Federal Way postpones first day of school to Sept. 8

Federal Way postpones first day of school to Sept. 8

District is preparing for a possible $22.6M revenue loss due to declining enrollments, reduction in funding.

The first day of school for Federal Way students will now be Tuesday, Sept. 8, the school board voted on Tuesday night.

Previously, the first day of the 2020-2021 school year was set for Sept. 2. FWPS School Board members at their Aug. 11 meeting approved pushing back the first day until after the Labor Day holiday. Grades 1-12 begin Sept. 8, and the first day of kindergarten is Friday, Sept. 11.

“This allows time for scholars, parents and teachers to prepare for the remote learning schedule, time for online registration, school schedule distribution, orientation, parent workshops and staff professional development,” the district announced Wednesday morning.

To make this change, the district did not extend the end of the school year. Instead, FWPS converted previous non-student days into instructional days.

The three days used to modify the start date were two snow days (Feb. 12 and May 28) and the district professional development day of March 12.

During a public hearing of the 2020-2021 budget prior to the board’s adoption, Chief Finance and Operations Officer Sally McLean outlined how the virus has threatened enrollment.

About 7% of families said they do not intend to send their students back to traditional schools, and about 12% of families are undecided about having their students return to school, McLean said. This information based on a survey conducted in June, and McLean acknowledged the survey was taken “prior to the current spike in COVID-19.”

Kindergarten registrations have also dropped about 20% overall, or 1% of the total FWPS population, which represents about 221 students, McLean said.

FWPS receives $9,400 per full-time student, based on a state requirement of 180 days and an average of 1,027 hours of instructional time. A student must be enrolled and actively participating in order to be claimed for funding.

“So what that means for us if we think about a 1% drop in enrollment … roughly equal to what we’re talking about with the kindergarten registration, that’s a loss in revenue of about $2.1 million,” McLean said.

A possible 5% drop — which is less than what parents were indicating in June — would be about 1,100 students or about a $10.4 million loss. A possible 10% drop — which is more than what parents indicated in June — would be about 2,210 students or about a $20.8 million loss in revenue.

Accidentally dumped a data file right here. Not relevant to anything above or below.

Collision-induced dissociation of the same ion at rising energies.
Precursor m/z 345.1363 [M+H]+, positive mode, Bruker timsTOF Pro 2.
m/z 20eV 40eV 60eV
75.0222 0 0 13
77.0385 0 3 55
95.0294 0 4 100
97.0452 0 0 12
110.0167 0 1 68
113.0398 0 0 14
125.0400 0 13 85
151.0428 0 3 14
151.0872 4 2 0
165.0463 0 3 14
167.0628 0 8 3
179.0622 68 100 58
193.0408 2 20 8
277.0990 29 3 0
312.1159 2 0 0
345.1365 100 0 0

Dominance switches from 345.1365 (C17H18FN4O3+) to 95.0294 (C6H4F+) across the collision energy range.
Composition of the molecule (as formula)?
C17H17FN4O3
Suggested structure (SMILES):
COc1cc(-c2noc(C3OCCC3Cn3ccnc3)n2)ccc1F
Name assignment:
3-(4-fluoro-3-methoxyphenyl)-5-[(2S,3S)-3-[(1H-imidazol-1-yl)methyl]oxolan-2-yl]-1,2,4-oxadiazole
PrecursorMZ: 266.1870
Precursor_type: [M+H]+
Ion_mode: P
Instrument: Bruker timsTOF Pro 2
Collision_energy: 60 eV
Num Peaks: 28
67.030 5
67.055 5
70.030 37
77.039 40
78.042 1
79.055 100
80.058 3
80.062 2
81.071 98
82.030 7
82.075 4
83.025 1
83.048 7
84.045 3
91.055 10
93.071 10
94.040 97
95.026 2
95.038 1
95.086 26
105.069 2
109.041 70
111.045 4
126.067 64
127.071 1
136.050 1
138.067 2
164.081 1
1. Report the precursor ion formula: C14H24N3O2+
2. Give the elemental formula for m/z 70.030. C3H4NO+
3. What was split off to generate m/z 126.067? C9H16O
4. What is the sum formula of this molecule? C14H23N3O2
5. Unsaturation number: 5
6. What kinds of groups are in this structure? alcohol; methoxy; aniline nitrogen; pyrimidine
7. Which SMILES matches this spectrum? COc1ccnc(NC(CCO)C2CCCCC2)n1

“Both the $10.4 million and the $20.8 million are significant reductions in revenue in a school year that is already underway,” McLean said. “It’s one thing if you can plan for it in advance. It’s another thing if you’re trying to absorb that cost during the school year.”

In addition, FWPS is preparing for a $6 million loss in transportation revenue because the district is beginning the school year remotely. Funding is based on the prior year’s ridership, and with the emergency cancellation of school in March, the district’s ridership was only counted for fall and winter.

The district is planning for a potential $22.6 million loss due to declining enrollments (anticipating 8% or a $16.6 million impact) and the state Office of the Superintendent of Public Instruction’s estimate of a $6 million transportation loss.

To mitigate this possible financial downfall, the district has prepared an Economic Stabilization Fund of $11 million, which came from taking deliberate money-saving strategies in the spring.

The district could also reduce the fund balance below the current policy, which may release another $7.3 million, McLean said.

“That still does leave us out of balance if we see [these] losses as currently projected with a $4.3 million opportunity to find additional reductions during a school year that is already underway,” she said.

The Federal Way School Board unanimously approved at Tuesday’s virtual meeting the 2020-2021 budget, which includes a $371 million general fund, $3.5 million Associated Student Body fund, $34.9 debt service fund, $237.29 million capital projects fund and $1.5 million transportation vehicle fund.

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